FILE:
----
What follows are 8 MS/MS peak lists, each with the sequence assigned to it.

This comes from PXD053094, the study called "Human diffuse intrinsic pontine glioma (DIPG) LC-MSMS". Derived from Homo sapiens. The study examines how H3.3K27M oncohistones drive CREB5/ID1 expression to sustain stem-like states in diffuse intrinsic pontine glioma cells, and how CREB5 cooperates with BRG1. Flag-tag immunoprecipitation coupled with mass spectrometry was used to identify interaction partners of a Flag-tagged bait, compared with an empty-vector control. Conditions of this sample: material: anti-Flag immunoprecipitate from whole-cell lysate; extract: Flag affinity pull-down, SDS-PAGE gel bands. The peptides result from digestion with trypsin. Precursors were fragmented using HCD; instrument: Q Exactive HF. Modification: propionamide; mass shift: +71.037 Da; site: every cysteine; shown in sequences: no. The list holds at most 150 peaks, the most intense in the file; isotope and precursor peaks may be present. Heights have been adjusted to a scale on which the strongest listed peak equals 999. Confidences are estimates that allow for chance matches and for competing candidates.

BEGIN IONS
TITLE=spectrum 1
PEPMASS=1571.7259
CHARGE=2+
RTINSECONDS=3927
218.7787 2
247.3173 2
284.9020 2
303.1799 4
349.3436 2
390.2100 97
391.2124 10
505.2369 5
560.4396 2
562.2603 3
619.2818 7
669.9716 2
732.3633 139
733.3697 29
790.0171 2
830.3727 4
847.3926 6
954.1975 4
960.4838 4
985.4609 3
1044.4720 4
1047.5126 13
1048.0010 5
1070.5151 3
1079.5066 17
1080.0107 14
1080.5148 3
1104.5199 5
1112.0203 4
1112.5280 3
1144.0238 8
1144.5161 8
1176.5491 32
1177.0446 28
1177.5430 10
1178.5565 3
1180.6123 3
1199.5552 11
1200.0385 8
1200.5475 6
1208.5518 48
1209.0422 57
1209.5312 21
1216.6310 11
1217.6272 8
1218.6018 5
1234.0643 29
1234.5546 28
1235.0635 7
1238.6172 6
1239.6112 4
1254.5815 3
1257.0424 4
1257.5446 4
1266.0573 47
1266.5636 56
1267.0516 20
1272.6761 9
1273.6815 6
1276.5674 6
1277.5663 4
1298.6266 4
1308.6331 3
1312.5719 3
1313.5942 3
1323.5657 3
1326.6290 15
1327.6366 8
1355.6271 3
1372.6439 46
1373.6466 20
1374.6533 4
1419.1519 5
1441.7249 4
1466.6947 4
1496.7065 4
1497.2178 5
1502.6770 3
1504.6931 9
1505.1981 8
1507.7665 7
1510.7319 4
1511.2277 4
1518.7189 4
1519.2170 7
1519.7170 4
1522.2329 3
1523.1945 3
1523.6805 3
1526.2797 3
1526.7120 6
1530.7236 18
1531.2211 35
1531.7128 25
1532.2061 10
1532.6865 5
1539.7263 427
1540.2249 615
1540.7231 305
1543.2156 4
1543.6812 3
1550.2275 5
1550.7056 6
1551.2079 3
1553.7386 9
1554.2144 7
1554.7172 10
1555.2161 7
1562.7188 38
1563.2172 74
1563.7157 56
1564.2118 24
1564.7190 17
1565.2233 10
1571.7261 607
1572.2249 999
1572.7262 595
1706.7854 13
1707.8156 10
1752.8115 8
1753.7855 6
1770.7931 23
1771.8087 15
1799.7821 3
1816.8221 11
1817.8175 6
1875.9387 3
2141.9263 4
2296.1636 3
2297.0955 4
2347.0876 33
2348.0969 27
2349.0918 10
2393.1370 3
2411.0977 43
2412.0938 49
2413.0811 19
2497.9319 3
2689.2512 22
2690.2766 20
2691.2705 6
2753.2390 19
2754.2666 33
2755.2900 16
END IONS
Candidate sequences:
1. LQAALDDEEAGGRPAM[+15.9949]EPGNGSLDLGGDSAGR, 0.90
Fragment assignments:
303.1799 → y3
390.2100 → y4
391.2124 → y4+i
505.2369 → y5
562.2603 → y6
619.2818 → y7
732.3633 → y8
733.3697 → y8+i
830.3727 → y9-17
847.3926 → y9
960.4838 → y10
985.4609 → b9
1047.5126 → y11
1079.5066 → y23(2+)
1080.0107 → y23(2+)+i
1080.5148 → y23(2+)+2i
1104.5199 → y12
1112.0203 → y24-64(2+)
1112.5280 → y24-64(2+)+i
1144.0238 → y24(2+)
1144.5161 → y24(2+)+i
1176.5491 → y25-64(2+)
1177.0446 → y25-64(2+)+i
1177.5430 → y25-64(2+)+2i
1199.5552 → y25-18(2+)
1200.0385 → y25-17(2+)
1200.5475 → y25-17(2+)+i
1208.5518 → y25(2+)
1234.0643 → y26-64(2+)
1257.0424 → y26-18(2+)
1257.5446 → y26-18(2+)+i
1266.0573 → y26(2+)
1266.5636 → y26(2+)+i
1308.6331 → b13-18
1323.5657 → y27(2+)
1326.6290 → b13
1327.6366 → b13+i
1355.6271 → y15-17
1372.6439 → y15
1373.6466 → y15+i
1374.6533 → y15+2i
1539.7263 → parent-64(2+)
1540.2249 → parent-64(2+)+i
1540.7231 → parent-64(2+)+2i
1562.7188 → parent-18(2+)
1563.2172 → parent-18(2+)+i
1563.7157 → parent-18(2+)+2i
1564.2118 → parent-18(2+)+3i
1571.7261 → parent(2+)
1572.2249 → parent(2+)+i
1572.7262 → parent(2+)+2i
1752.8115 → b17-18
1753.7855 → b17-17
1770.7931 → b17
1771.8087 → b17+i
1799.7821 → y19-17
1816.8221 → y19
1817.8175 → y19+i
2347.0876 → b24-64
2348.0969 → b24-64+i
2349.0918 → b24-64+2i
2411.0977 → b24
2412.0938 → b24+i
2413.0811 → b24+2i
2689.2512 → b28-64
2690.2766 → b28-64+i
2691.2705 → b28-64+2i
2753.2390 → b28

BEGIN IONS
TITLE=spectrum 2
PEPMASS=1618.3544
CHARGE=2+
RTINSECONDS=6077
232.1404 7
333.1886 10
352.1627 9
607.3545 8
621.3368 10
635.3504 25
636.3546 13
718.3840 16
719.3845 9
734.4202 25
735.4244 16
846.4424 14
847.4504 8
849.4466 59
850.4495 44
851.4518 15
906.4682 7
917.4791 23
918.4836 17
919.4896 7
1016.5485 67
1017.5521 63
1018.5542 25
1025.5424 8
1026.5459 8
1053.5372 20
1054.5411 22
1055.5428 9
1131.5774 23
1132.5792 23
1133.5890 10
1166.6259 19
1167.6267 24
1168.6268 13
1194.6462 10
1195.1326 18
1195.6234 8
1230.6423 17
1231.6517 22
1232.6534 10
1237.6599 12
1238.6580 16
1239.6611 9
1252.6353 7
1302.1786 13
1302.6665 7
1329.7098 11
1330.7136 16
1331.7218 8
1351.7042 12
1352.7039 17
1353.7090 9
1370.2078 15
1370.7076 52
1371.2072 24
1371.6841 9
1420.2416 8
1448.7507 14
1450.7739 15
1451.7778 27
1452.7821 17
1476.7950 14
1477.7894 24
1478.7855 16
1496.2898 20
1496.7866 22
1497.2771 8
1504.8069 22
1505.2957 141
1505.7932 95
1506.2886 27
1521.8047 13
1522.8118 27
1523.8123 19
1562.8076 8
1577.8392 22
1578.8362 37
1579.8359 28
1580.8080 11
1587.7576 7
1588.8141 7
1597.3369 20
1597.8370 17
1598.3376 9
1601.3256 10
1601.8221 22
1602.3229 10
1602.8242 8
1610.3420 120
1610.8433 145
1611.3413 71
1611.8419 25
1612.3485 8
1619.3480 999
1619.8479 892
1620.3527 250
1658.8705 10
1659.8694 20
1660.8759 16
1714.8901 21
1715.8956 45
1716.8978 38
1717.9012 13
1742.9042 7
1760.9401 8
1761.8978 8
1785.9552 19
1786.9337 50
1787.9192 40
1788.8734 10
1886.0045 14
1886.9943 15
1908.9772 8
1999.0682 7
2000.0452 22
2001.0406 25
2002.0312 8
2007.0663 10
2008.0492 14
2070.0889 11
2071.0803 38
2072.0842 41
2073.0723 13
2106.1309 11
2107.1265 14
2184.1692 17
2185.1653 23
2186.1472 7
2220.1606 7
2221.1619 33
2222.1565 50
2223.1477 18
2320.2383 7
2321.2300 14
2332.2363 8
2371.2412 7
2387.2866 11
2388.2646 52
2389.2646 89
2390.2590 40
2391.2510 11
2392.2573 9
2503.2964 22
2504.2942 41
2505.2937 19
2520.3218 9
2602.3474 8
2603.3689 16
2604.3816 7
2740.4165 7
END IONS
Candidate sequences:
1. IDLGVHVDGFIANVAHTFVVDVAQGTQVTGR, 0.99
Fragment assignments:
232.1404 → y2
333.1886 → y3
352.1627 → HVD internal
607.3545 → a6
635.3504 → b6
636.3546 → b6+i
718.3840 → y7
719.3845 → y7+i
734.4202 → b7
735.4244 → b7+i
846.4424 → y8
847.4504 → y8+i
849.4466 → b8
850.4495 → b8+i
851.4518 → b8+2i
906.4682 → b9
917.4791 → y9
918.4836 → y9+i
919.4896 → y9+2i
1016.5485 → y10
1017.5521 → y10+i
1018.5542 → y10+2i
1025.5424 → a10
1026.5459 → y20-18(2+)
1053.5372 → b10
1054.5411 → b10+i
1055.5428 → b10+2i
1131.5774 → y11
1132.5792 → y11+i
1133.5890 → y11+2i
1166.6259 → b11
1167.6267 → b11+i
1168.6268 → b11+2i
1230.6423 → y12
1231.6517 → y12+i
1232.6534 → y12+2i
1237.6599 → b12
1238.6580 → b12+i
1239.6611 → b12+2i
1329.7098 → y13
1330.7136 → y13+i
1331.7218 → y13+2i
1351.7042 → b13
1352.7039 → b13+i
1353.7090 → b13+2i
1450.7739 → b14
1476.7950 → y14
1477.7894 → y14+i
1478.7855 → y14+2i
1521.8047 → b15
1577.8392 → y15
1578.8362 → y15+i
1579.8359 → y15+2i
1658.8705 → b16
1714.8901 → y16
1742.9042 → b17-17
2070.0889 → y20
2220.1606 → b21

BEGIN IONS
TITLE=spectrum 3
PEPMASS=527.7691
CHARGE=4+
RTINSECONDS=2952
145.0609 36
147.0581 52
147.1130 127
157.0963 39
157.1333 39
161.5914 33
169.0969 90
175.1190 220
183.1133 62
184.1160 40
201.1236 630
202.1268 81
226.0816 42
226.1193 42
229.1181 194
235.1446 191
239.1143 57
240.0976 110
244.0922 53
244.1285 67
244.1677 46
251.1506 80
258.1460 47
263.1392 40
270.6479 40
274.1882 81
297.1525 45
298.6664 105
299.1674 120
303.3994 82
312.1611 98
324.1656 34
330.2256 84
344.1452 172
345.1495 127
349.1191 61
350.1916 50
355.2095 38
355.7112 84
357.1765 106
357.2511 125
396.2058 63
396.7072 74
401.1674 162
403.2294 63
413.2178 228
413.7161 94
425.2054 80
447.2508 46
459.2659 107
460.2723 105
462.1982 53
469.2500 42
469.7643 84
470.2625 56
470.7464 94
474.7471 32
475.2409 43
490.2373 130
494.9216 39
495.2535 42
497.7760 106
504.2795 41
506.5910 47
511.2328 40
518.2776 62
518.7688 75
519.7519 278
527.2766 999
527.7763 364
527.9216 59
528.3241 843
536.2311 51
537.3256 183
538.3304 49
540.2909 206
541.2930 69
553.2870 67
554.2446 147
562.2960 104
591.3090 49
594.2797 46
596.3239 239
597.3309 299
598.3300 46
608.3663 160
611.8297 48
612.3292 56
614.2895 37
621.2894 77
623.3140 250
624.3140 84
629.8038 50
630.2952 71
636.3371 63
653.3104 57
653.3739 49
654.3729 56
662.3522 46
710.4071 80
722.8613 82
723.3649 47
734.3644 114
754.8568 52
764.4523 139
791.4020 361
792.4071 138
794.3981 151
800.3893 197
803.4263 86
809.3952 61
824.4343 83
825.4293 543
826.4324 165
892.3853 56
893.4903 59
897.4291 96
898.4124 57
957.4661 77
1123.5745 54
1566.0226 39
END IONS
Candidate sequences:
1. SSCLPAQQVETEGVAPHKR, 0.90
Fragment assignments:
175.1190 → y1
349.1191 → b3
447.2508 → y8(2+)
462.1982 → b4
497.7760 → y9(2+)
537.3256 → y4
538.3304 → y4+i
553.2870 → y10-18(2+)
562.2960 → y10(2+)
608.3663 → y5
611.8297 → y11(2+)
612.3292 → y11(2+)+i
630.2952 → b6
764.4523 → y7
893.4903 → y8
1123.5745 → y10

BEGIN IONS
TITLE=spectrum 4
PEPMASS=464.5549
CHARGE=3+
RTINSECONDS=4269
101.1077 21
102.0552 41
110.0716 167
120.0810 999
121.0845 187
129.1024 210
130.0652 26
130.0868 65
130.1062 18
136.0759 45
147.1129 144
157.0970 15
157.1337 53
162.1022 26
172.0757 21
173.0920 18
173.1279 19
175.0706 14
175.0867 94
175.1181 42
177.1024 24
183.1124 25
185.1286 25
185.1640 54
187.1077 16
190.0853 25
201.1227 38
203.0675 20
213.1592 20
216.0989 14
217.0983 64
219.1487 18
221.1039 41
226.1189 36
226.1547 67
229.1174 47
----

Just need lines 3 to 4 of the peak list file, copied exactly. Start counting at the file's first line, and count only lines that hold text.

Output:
BEGIN IONS
TITLE=spectrum 1